how they will change the way we travel

how they will change the way we travel
how they will change the way we travel

Scheduled from January 2021, the deployment of anti-Covid vaccines will undoubtedly make health applications compulsory for travelers and accelerate the adoption of the dematerialized passport.

Anti-Covid-19 vaccines should be available in early 2021, but air travel will only resume if passengers can easily prove, upon boarding, that they have been vaccinated. Hence the urgency, highlighted The Telegraph : develop digital health passports that are secure enough to be recognized around the world.

A code QR as a vaccination certificate

An application such as CommonPass, designed by The Commons Project, a ONG based in Switzerland, whose initiative is supported by the World Economic Forum, could be the solution, according to Brad Perkins, doctor in charge of the project and former director of strategy and innovation of the Centers for Disease Control (CDC), in the USA :

As vaccines become widely available, many countries will require travelers to show proof of vaccination upon arrival. We created CommonPass to allow sharing of Covid test and vaccination results in a secure manner while maintaining confidentiality. ”

CommonPass evaluates the mandatory tests according to the passenger’s destination, downloads the results transmitted by an approved laboratory to their phone and generates a code QR scannable. The application was tested last October on a Cathay Pacific flight from Hong Kong to Singapore, then on a United Airlines London-Newark flight, magazine reports CondéNast Traveller. On arrival in New York on October 21, Paul Meyer, CEO from Common Project, explained:

We are already working with many airlines and we are planning a series of new tests in November and December in Europe, the Americas, Africa, the Middle East and Asia. We are building a network of accredited or certified laboratories and healthcare facilities around the world. The large-scale deployment of CommonPass is slated for early next year. ”

Guarantee the condentiality of health data

The widespread use of this type of application would mark the end of paper vaccination certificates, which are less reliable and do not allow online registration. Another advantage, according to Paul Meyer, an application such as CommonPass guarantees data confidentiality:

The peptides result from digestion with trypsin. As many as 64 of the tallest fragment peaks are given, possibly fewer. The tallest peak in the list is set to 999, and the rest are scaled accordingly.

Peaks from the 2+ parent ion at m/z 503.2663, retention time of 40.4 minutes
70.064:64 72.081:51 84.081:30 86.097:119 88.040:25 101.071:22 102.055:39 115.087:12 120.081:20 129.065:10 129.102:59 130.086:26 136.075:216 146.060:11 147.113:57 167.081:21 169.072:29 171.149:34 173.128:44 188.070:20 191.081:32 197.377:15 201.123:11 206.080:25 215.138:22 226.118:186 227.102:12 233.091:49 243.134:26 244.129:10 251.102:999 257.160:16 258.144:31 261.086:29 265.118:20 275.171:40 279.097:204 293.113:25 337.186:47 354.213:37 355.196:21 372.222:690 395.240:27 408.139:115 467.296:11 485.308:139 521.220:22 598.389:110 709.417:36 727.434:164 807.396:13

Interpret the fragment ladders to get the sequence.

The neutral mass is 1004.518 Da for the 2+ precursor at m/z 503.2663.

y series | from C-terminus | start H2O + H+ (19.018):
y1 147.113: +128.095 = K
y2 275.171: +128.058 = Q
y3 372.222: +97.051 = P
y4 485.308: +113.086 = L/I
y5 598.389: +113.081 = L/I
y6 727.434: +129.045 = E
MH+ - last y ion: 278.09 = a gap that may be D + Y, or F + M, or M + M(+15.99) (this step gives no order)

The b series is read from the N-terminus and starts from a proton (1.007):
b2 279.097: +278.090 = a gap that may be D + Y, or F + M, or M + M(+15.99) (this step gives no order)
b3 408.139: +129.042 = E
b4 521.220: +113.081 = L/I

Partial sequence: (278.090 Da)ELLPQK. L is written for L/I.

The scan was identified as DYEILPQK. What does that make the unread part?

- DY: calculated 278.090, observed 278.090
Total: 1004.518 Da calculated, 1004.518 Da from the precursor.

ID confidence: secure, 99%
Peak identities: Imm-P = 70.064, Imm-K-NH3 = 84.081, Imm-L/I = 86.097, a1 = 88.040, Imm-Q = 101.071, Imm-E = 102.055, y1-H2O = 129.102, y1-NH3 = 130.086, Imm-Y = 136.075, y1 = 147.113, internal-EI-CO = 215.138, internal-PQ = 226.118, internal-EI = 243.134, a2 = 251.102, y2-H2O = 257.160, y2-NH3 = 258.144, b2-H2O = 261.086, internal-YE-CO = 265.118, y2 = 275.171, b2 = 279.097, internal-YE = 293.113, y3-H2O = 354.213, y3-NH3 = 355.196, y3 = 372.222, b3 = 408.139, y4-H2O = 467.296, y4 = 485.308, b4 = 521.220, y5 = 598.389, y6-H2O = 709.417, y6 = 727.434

We don’t think people should be forced to hand over their personal health data to an airline or government just because they want to travel. With CommonPass, this information will remain under the control of the data subject. The platform will verify that a passenger has been tested [ou vacciné], but the information will not be stored or passed on to third parties. ”

In the long term, the stake is vital for air transport, underlines The Telegraph : “The day when the coronavirus ceases to represent a major threat, health passports will undoubtedly remain essential because of the increase in infectious diseases and fear of new pandemics.”

No more paper passport

As for the paper passport, it is likely that many international travelers will hesitate to handle it after it has passed through registration, boarding and immigration services, “Now that we know what a pandemic is”, underlines the chronicler of Financial Times Mickael Skapinker:

Our travel procedures, largely based on paper documents, do not cope with the health crisis, not only because they require too much handling and verification, but also because they contain too little information. ”

Even before the coronavirus pandemic, the International Air Transport Association was already working on a digital passport. According to this project, titled One ID, the passenger will provide in advance the biometric information that will allow him to check in, board and pass immigration on arrival without anyone asking for any document.

The possible objections are legion, recognizes Mickael Skapinker. They relate in particular to facial recognition, confidentiality and the reliability of airport systems. All deserve consideration. “But travel has relied on paper documents for decades. The current parenthesis should be an opportunity for air transport to reinvent itself. ”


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